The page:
data Set 1. Fig. 7 shows the results of ground response curve and circumferential stress for pi ¼0 with different values of η*. As η* decreases, the displacement at the opening increases and the slope of circumferential stress in the softening region is sharply changed. When η* ¼0.005, the results are obtained using the initial values of Eqs. (54) and (55).

7. Conclusions The similarity solution and numerical stepwise procedure for stresses and displacement have been presented for circular and spherical openings excavated in elastic-strain softening rock

masses compatible with M–C and H–B yield criteria. The accuracy and practical application of the proposed methods are illustrated by solving some examples. Although good agreement from similarity solution and numerical stepwise procedure can be obtained for the M–C yield criterion, the numerical instability can arise for the H–B yield criterion in the similarity solution. In order to overcome those instability problems, some measures are undertaken as follows: (1) The classical fourthorder R–K method without any adaptive step size is used to solve the system of ordinary differential equations. (2) Euler's method is used to consider the case of σr r0 in the residual region. (3) The initial values of σ~ θ ð1Þ and υ~ ð1Þ, such as Eqs. (54) and (55), are used to consider the case of very small value of η*.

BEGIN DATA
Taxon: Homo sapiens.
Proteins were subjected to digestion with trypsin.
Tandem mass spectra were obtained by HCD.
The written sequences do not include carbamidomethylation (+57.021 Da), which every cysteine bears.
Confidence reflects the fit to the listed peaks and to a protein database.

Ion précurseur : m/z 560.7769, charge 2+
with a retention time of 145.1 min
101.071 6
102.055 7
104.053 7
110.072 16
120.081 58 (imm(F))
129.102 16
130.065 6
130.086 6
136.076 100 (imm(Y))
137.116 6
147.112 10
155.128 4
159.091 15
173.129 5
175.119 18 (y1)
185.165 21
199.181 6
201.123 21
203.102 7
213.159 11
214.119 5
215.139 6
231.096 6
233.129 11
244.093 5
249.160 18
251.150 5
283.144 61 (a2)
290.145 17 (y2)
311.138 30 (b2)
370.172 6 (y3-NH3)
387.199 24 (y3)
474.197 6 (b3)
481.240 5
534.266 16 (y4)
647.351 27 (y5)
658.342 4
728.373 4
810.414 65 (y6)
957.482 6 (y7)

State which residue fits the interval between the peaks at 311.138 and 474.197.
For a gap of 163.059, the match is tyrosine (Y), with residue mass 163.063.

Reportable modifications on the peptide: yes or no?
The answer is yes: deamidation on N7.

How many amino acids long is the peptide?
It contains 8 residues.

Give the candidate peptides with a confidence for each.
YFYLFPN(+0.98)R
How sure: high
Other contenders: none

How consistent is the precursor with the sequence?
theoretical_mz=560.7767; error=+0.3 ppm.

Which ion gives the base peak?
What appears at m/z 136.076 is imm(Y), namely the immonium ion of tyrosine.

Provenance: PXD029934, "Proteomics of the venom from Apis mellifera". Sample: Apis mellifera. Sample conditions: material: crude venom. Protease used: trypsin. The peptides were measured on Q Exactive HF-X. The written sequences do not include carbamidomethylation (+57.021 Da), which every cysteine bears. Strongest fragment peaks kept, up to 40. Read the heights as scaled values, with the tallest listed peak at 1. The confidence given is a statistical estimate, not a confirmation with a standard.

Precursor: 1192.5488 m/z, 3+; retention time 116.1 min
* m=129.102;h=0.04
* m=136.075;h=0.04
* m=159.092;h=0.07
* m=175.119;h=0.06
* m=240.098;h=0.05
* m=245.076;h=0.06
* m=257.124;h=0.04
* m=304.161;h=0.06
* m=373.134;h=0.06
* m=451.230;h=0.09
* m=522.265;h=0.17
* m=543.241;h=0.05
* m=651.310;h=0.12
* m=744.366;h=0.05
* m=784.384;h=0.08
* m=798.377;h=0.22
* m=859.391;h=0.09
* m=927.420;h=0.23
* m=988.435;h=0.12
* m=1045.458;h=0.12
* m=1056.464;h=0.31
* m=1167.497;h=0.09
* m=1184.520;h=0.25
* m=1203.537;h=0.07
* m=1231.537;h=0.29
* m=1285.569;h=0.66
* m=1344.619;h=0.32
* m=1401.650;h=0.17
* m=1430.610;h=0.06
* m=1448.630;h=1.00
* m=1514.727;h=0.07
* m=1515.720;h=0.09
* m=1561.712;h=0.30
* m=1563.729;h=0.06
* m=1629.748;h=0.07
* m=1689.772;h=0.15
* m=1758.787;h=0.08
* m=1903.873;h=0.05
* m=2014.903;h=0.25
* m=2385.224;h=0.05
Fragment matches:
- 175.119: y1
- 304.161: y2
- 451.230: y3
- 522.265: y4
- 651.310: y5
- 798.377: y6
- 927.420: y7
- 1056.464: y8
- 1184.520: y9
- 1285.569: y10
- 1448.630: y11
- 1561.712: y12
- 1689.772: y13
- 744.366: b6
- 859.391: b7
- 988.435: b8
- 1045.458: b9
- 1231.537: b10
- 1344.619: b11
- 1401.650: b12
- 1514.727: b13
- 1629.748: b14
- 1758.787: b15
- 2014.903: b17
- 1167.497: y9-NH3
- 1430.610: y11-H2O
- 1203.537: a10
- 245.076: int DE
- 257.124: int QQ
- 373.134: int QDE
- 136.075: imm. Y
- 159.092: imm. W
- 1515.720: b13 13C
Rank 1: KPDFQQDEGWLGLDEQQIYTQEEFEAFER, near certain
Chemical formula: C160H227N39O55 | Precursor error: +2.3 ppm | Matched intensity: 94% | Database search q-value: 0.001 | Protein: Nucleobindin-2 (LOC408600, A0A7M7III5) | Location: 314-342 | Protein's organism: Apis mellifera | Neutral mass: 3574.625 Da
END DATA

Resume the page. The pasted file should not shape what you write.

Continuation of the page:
K.H. Park / International Journal of Rock Mechanics & Mining Sciences 71 (2014) 151–159

159

Fig. 7. Effect of η* (data Set 1). (a) Ground response curve. (b) Variation of circumferential stress for pi ¼ 0.